4/4/2019 | 3 MINUTE READ

Additive Manufacturing with Wire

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This system has the benefits of cheaper cost and easier handling. But there can be some drawbacks as well.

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In my previous two columns (found here and here), we have been talking about the advantages of directed energy deposition (DED) processes for additive manufacturing (AM): How it scales well to larger components, how it can be used for repairs as well as fabrication, and how it can additively manufacture components from multiple metallic materials at once.

Most of the discussion has focused on powder-feed DED systems wherein powder is fed (blown) into the melt pool through small nozzles. DED systems can also use wire instead of powder for AM, and commercial wire-fed DED systems are available with lasers, electron beam and plasma arc as the thermal energy source for melting the wire.

Why wire for DED? Several reasons spring to mind. First, wire is typically cheaper to buy for DED than powder. Thanks to welding and related industries, wire is more readily available, and the price of wire ranges from 1.5 to 2x barstock versus the 5 to10x multiplier that you might find for powder. It might be even cheaper if you buy enough of it.

Second, companies often have a lot more experience storing and handling wire, which is a lot safer to handle than powder. You do not have to worry about inhalation risks, dealing with small powder particles or pyrophoric hazards common to some powders used for AM.

Material capture rates are much higher with wire-fed systems compared to powder-fed DED systems. If the process is running well, then nearly all of the wire that is fed into the melt pool melts and solidifies onto the part or into a layer within the part. This is much more efficient than the 20 to 80 percent capture rates you might get with powder.

Companies also know how to qualify wire for use in production. This helped Norsk Titanium, for instance, become a qualified Tier 1 supplier for the aerospace industry recently. This has also enabled the company to additively manufacture Federal Aviation Administration (FAA)-certified parts for Boeing. In fact, the company has since worked with SAE International to release a new standard for wire-fed DED for aerospace parts using plasma arc technology. This standard will make it easier for other companies and suppliers to qualify their wire-fed DED processes and certify parts for regulatory agencies like the FAA.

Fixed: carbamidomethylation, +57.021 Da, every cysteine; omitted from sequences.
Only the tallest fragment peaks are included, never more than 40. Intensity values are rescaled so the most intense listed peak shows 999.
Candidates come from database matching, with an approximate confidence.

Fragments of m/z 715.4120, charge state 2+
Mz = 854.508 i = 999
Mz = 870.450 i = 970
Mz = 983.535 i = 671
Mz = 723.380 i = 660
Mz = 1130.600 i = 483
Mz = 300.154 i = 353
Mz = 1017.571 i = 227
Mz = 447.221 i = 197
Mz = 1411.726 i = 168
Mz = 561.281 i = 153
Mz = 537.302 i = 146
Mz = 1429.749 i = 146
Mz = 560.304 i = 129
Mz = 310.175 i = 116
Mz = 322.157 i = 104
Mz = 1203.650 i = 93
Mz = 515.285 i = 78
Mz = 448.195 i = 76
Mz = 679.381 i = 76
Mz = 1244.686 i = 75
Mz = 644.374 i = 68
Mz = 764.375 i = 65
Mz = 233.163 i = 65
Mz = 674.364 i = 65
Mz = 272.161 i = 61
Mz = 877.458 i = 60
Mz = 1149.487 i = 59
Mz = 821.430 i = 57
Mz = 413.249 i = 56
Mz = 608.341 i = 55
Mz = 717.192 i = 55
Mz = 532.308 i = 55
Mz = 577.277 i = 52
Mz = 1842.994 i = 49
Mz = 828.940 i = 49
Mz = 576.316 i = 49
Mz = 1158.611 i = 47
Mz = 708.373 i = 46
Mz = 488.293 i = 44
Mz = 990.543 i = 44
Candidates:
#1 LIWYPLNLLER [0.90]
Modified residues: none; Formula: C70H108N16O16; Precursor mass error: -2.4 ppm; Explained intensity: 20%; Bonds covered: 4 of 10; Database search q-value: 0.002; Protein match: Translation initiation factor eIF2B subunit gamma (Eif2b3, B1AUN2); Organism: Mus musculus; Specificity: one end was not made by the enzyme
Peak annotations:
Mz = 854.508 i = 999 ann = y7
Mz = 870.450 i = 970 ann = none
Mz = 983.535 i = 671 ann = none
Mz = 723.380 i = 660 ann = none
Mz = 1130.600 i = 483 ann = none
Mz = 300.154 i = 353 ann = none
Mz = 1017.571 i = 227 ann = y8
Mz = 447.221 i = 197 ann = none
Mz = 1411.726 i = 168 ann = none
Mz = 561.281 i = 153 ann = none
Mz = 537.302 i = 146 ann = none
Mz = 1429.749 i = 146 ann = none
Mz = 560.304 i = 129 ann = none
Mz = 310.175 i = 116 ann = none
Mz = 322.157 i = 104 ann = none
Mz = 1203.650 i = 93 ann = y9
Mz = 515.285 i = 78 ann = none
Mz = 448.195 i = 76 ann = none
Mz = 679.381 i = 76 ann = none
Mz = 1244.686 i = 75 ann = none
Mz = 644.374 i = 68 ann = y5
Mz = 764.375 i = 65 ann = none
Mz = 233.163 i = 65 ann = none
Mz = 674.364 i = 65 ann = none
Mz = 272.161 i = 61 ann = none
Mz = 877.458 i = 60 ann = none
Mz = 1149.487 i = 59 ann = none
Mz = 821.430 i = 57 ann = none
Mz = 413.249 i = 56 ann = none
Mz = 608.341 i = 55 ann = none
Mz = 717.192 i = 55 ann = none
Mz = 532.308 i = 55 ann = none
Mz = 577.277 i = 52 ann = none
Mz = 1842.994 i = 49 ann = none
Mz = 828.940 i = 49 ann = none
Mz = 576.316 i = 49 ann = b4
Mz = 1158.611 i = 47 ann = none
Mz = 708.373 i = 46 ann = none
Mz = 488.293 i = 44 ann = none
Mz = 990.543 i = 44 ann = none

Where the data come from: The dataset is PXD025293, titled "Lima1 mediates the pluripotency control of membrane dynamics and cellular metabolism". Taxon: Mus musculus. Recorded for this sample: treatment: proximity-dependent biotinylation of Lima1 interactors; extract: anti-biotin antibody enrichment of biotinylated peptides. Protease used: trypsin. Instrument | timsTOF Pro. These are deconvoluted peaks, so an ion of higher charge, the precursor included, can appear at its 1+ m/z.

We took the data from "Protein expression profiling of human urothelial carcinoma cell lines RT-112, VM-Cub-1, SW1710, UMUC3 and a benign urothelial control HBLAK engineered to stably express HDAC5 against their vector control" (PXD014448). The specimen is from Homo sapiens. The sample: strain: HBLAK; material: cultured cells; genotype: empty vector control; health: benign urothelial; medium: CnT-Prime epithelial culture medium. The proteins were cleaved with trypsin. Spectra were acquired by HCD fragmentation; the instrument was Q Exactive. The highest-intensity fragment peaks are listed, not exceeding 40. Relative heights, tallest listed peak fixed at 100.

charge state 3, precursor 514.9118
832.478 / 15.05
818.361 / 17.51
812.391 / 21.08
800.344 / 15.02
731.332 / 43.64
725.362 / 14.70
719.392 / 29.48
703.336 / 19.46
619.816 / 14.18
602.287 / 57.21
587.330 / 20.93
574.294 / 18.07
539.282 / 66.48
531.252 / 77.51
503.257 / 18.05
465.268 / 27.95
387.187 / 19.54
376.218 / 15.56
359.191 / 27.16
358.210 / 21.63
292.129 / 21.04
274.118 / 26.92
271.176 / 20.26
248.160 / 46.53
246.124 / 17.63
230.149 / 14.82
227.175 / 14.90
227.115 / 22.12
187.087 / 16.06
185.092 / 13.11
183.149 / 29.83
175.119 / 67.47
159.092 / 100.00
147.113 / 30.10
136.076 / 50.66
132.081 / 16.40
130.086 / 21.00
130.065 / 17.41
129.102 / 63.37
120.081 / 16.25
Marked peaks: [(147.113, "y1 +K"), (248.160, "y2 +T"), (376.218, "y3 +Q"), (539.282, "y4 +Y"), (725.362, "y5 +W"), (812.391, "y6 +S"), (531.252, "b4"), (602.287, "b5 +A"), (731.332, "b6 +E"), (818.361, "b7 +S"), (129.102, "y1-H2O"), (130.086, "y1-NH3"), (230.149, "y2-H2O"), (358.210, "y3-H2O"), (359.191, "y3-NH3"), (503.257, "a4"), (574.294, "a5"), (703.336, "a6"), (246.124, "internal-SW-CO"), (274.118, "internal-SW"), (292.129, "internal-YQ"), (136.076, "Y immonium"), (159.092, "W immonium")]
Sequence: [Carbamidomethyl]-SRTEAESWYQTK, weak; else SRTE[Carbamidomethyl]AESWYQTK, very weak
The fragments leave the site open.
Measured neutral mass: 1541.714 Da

A big benefit of wire-fed DED systems is high deposition rates. When we had our electron beam wire-fed DED system from Sciaky Inc., we could deposit as much as 15 to 20 pounds of titanium per hour during a build. This is orders of magnitude faster than build rates you get on powder-bed fusion systems, which is another reason that DED systems can scale more easily for additively manufacturing large components. In fact, Sciaky’s large-format system can build parts that are as long as 19 feet or ranging to 8 feet in diameter.

Unfortunately, the high deposition rates are also part of the downside of wire-fed DED. Think about all of the energy that is needed to melt a wire at such a high rate, and the rapid heating and cooling that occurs within the part as it is being built. The large thermal gradient leads to a lot of residual stresses in the part, which can cause significant distortion if you are not careful (see images). Luckily, simulation software can now help us detect and mitigate these distortions before they occur, and closed-loop control systems like Scikay’s Interlayer Realtime Imaging & Sensing Systems can help manage the thermal loading while ensuring a high-quality build.

Finally, the other big downside is accuracy. Parts build fast, but they are not accurate when it comes to wire-fed DED. It reminds me of icing a cake. The icing comes out quickly on the cake, but then you have to go back and smooth it down to make it look good and get the details you want. The same idea can be applied for wire-fed DED: You get a near-net shape part that will require machining and finishing to meet the tolerances, which certainly isn’t a bad thing for you machining professionals out there.


This is part three in a series about directed energy deposition.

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